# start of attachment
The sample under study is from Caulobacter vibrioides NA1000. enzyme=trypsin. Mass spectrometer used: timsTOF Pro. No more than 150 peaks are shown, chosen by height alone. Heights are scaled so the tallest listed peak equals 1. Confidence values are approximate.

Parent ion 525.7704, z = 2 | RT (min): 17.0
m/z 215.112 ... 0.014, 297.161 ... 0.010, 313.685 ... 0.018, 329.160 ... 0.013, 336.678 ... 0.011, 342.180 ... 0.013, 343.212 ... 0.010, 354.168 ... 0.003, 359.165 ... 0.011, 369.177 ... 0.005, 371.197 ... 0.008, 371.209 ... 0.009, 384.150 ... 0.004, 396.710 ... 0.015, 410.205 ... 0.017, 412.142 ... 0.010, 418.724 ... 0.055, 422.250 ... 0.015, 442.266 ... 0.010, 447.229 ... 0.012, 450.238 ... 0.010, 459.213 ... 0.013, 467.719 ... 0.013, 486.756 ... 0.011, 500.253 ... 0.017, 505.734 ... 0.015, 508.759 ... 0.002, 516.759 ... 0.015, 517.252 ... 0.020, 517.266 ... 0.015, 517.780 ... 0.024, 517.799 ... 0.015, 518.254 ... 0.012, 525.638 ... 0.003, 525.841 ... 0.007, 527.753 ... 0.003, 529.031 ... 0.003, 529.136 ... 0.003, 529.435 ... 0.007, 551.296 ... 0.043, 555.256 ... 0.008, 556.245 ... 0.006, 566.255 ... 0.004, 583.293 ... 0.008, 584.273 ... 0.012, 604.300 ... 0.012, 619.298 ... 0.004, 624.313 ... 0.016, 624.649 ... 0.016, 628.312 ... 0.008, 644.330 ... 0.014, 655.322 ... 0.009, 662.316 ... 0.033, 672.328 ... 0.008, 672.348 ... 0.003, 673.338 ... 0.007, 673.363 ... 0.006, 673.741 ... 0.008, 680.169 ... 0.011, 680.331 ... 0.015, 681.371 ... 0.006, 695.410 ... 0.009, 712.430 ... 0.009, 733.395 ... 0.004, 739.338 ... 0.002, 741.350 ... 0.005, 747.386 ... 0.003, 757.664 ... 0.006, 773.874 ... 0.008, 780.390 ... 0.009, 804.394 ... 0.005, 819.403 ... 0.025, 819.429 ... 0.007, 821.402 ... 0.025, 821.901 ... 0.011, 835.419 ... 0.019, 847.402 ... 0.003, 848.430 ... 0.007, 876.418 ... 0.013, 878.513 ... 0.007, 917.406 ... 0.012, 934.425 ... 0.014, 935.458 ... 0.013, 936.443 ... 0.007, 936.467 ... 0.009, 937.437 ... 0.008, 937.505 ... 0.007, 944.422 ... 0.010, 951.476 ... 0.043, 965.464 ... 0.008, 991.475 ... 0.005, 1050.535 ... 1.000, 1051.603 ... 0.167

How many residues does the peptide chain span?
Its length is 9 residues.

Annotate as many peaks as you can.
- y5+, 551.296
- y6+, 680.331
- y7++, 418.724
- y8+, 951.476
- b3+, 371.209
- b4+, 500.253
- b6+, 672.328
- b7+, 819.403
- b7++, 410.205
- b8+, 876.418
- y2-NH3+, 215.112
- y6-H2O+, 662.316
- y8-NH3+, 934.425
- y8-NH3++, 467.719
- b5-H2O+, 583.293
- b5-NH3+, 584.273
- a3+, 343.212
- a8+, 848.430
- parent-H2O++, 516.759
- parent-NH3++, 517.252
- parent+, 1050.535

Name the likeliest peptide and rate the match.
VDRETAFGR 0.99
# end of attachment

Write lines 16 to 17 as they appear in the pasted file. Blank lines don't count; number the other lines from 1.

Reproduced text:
- b8+, 876.418
- y2-NH3+, 215.112